In Revelation 12:10-11, John describes this victory and tells how it is won: "This [the time of Jesus' resurrection] is the hour of victory for our God, the hour of his sovereignty and power, when his Christ comes into his rightful rule! For the accuser of our brothers is overthrown, who day and night accused them before our God. By the sacrifice of the Lamb they have conquered him, and by the testimony which they uttered; for they did not hold their lives too dear to lay them down.

    We are talking now, of course, of God's final victory in which Satan himself is conquered and all evil--individual, social, natural, supernatural, and cosmic--is forever done away. Here is achieved humanity's ultimate state of justice, peace, and righteousness. How is it accomplished? Not by our gradual growth in morality, obviously. It is accomplished by "the sacrifice of the Lamb," his death and resurrection. Nevertheless, John is clear that we humans have our own part to play in this triumph. And what is that? We are to testify and bear witness to what the Lamb has done. And, the text specifies, that can truly happen only when it is with us as it was with Jesus, that we do not hold our lives too dear to lay them down. The pattern of our witnessing is to be that of death and resurrection, just as it was for the One to whom we witness.

  15. In his eleventh chapter, the Revelator gives the pattern an application to which we should pay most careful attention. As we saw earlier in this book, it has been, perhaps, in the life of the institutional church that there has been the strongest tendency to go the way of arky power and prestige. The customary understanding of the call of the church has been that it should grow in size and influence--gradually winning the status and following through which it can "Christianize" society and lead the world in moral development.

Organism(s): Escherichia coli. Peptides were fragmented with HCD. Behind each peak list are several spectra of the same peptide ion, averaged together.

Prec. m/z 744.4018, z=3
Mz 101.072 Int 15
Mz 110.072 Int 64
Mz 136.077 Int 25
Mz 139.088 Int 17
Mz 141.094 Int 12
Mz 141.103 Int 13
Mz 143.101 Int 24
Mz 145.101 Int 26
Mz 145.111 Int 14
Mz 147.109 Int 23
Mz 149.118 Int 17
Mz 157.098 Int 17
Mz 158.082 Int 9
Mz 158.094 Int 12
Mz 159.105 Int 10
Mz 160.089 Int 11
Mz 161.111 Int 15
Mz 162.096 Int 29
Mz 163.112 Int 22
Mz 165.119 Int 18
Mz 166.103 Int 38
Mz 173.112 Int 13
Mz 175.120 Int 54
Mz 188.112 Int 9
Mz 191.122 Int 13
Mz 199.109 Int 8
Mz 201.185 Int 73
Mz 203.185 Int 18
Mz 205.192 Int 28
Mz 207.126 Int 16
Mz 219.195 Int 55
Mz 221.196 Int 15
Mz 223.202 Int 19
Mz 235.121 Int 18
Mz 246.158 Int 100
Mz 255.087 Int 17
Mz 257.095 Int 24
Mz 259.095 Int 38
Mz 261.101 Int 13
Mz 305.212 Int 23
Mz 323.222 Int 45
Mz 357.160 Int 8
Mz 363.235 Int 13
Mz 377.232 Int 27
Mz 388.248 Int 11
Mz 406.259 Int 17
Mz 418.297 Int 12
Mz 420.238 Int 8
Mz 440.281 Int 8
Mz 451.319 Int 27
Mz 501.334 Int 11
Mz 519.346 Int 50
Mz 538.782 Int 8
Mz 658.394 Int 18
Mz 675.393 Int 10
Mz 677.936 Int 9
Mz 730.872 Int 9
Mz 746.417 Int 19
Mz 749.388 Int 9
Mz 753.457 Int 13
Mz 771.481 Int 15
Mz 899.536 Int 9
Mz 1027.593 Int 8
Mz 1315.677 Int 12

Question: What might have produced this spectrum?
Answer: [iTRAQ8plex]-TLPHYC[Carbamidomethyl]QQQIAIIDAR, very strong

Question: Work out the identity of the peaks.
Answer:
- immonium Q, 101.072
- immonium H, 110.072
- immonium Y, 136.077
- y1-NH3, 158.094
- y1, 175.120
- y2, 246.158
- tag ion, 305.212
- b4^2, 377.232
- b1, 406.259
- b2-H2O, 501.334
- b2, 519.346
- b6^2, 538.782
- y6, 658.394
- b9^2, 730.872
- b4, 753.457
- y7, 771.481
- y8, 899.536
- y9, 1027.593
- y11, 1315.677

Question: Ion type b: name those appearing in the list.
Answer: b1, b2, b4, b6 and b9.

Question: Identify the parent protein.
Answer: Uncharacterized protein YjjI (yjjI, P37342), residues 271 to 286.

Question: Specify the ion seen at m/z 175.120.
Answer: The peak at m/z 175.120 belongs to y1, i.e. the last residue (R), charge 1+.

However, Revelation 11 gives an entirely different picture. In this vision, the faithful church is portrayed in the form of two witnesses who, dressed in sackcloth (not velvet), make their humble testimony in the face of a profoundly hostile world. They are olive trees (fruit bearers) and lamps (light bringers) in the service of their Lord. Their way--far from leading to glory and acceptance--leads directly to a self-giving martyrdom, from which they are raised up to victory through an explicit resurrection by God. The way of the church through the world, John tells us, definitely is meant to be that of death and resurrection.